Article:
The Wolves of Willoughby Chase by Joan Aiken
Illustrated by Pat Marriott
The fair-haired orphaned Sylvia leaves her aged Aunt Jane to live with her cousin Bonnie at the country estate known as Willoughby Chase. On the overnight train journey, Sylvia is joined in her compartment by Josiah Grimshaw, a strange man who attempts to befriend her with chocolates and tea cakes. When they are awakened by a lurching stop, Sylvia looks out on the frozen landscape to see wolves streaming across the snow. They begin throwing themselves against the train window until the clasp gives, the glass shatters, and a wolf bounds into the compartment. Mr. Grimshaw dispatches it with a shard of broken glass and then heaves its carcass out the window.
This singular scene, with a tone unlike that of any other book in children’s literature, gives a taste of Joan Aiken’s disorienting imagination. The book is set in 19th century Britain but the improbable appearance of the sinister wolves reveals the backdrop to be pseudohistorical. Aiken places her stories in the past, but she has taken liberties with history. In a later book, we learn that the wolves have invaded England from the continent through a tunnel under the English Channel. Aiken’s world is just a hair off-kilter, which makes it much more unsettling than a world of overt magic.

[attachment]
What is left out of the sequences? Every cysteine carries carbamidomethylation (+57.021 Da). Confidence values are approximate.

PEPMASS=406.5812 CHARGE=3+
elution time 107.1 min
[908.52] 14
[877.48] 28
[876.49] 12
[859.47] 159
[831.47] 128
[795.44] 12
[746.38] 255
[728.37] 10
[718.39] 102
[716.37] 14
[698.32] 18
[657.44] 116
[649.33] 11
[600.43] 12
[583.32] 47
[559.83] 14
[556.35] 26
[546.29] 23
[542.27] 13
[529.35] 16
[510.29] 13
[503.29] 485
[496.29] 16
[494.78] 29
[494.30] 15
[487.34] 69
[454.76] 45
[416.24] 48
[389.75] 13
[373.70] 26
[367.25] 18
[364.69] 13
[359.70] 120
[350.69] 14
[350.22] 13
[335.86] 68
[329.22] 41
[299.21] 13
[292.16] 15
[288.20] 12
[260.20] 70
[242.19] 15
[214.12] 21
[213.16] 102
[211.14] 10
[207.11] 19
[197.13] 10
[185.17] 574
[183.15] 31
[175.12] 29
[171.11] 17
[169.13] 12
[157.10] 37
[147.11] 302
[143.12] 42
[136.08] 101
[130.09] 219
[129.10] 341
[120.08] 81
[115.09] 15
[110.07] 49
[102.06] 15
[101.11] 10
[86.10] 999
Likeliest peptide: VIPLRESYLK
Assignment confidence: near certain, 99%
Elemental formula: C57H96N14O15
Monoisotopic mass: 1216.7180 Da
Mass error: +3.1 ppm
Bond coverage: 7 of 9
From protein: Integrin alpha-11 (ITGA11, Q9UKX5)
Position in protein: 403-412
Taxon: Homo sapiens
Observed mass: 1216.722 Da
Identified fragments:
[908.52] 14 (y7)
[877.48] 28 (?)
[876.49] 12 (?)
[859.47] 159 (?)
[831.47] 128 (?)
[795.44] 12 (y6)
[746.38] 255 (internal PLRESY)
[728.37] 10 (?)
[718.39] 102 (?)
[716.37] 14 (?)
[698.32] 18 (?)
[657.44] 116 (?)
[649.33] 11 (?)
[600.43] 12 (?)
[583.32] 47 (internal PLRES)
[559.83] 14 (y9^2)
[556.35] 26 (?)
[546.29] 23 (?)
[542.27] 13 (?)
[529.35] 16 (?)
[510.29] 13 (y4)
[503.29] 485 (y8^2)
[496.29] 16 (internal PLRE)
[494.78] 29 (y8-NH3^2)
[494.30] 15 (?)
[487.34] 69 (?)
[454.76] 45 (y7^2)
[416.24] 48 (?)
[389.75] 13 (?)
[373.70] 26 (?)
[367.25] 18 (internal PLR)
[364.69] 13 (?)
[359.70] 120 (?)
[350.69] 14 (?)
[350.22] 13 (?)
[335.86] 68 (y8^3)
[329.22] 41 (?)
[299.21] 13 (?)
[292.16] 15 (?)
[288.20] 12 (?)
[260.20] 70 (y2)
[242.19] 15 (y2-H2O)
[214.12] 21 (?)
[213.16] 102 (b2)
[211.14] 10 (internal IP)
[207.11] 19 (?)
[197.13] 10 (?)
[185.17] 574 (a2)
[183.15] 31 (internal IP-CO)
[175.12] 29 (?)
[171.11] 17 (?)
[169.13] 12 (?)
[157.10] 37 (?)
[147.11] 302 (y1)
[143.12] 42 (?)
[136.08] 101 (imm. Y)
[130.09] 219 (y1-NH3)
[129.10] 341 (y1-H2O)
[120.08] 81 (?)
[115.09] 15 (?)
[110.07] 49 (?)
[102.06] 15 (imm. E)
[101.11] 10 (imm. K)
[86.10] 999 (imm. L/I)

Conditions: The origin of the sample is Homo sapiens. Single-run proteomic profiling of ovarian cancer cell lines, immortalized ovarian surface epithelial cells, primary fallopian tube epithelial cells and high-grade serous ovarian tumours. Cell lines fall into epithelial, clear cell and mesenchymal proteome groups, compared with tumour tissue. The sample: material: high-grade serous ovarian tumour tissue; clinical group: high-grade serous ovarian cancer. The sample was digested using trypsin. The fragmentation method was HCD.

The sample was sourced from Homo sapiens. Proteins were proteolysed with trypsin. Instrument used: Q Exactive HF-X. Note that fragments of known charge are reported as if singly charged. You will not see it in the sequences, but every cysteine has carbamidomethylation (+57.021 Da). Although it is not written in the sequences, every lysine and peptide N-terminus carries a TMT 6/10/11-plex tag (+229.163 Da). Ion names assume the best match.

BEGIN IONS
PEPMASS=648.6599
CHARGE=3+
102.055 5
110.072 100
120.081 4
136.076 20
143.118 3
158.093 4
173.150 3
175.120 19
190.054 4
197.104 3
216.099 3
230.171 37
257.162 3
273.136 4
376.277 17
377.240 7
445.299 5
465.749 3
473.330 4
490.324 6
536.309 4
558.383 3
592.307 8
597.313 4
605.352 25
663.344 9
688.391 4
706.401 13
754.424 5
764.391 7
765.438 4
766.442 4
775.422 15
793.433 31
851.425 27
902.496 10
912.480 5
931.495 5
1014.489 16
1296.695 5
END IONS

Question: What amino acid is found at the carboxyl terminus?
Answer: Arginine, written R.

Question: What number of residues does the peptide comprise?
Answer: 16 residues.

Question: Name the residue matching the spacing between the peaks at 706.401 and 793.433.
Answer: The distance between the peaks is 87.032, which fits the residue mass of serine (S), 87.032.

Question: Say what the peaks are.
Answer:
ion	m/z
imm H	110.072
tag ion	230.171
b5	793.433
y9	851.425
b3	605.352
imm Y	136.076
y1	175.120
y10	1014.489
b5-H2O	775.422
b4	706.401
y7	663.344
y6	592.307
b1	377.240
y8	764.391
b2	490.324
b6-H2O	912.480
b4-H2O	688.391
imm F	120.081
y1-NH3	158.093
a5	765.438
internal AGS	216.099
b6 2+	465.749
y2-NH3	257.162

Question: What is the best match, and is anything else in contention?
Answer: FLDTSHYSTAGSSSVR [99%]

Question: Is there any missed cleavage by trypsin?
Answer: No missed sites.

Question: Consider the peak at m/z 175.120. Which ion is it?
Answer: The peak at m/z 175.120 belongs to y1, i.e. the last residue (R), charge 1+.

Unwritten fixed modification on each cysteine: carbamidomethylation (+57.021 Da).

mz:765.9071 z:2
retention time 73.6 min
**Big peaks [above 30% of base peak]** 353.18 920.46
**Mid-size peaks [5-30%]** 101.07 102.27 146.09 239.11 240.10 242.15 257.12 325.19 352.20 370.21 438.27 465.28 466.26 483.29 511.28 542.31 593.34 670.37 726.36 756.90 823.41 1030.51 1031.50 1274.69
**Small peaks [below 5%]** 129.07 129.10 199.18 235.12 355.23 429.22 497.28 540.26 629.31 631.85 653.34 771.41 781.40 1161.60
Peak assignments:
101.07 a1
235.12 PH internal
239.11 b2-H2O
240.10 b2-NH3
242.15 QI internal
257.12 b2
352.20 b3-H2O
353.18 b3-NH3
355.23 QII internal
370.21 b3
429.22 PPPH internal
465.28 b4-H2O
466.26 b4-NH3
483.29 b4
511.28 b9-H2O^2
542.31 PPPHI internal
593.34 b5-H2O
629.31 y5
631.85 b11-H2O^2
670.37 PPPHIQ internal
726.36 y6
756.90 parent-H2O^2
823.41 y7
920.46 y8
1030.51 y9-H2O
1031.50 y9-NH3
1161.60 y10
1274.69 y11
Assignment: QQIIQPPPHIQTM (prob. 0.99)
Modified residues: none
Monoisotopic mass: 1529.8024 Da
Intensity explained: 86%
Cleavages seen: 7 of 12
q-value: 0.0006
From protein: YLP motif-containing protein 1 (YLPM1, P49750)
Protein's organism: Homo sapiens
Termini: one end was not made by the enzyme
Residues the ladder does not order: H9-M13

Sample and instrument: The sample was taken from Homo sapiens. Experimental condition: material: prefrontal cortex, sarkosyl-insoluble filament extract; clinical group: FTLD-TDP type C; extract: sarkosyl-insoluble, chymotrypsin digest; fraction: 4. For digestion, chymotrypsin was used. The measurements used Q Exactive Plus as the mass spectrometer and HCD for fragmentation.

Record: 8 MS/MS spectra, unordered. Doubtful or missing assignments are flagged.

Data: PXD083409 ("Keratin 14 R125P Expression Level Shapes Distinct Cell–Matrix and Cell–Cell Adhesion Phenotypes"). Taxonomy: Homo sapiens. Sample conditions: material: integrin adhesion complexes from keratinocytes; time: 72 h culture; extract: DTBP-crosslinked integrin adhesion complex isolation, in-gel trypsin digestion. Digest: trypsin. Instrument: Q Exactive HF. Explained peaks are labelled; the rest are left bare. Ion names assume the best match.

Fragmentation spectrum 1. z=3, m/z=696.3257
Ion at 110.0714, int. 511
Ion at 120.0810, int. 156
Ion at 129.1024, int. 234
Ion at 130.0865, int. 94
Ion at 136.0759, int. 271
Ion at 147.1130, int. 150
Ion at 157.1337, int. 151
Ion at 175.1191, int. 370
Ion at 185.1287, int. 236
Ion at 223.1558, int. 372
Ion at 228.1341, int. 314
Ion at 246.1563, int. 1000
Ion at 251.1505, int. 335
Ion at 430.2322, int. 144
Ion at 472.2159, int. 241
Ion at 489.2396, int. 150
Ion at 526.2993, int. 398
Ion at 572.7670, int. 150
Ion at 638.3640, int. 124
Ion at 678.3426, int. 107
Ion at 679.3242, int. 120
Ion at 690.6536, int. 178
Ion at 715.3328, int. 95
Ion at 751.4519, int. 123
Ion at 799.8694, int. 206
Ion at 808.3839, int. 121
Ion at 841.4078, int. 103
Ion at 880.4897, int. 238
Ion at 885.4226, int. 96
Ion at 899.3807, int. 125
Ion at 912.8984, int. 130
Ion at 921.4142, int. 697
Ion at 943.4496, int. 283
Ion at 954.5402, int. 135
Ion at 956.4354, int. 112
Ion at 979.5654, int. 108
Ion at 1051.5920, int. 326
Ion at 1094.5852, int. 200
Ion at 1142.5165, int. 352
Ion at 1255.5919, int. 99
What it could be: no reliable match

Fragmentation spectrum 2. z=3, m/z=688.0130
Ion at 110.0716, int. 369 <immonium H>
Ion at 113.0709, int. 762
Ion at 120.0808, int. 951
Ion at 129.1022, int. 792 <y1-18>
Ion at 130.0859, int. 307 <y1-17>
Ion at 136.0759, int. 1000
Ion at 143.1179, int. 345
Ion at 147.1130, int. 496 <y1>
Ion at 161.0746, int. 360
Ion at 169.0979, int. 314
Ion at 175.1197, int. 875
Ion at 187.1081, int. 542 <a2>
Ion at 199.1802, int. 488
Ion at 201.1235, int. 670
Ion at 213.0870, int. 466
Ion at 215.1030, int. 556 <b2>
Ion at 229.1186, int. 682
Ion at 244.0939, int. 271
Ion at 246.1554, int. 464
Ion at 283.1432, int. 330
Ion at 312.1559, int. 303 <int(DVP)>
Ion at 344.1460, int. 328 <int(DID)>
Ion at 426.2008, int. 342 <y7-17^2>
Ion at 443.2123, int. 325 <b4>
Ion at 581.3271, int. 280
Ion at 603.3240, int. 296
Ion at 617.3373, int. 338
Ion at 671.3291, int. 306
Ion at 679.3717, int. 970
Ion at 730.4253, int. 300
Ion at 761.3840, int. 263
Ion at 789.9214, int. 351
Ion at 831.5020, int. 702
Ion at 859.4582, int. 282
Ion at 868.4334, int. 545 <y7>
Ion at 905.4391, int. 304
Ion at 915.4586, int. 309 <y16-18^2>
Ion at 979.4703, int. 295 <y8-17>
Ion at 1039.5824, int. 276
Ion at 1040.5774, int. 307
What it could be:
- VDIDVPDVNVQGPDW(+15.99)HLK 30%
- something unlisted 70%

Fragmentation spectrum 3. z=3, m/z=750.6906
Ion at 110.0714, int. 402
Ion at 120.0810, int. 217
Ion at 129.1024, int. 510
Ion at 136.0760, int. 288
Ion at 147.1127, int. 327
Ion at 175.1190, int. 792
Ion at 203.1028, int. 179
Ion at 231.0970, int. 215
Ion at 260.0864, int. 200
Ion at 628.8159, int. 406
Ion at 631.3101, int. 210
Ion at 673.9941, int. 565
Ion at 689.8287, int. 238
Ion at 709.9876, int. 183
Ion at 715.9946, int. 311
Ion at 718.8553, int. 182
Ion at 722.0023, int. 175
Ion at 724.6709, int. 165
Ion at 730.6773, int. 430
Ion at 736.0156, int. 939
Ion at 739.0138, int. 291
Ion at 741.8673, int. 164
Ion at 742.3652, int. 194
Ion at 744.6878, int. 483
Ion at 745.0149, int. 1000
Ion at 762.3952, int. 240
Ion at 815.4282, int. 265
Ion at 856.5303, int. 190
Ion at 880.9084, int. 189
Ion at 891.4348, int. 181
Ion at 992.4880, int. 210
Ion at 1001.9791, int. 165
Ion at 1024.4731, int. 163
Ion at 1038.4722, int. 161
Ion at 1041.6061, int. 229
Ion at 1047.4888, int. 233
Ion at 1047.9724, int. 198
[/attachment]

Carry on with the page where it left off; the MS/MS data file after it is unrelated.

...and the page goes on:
When Sylvia reaches Willoughby Chase, she and Bonnie discover that Mr. Grimshaw is in league with the wicked Letitia Slighcarp, a distant relative in whose care the girls and the estate have been left during the absence of Sir Willoughby and Lady Green. After sacking all the loyal retainers, Miss Slighcarp packs her charges off to an orphan work house in the bleak industrial town of Blastburn. They make their escape from the cruel Mrs. Brisket with the aid of Simon, the forest boy who lives in an underground cave on the estate with his geese. There is a wonderful scene in which the feverish Sylvia is tucked into a donkey cart with feather-filled mattress and quilts below and warm feathery geese on top. Lulled by the soft warmth, she immediately falls asleep.
Joan Aiken came from a literary household – her father was the Pulitzer Prize winning Conrad Aiken and her stepfather was Martin Armstrong. Home-schooled until the age of 12, she read voluminously as a child. The influence of Charles Dickens is obvious in her work (note the names of the evil characters), as is that of Victor Hugo. The wolves are borrowed from The Box of Delights, an unusual book by John Masefield that is little known in the U.S. The starkly opposing forces of good and evil, with the inevitable triumph of the former, provide the makings of a gothic morality play or a wild melodrama (there are shades of both). Aiken leavens the battle with a deadpan humor, sometimes with a morbid touch in the style of Edward Gorey (who provided the jacket illustrations for some editions). For those intrigued by Aiken’s distinctive tone and strange imagination, there are a dozen books in the Wolves series alone.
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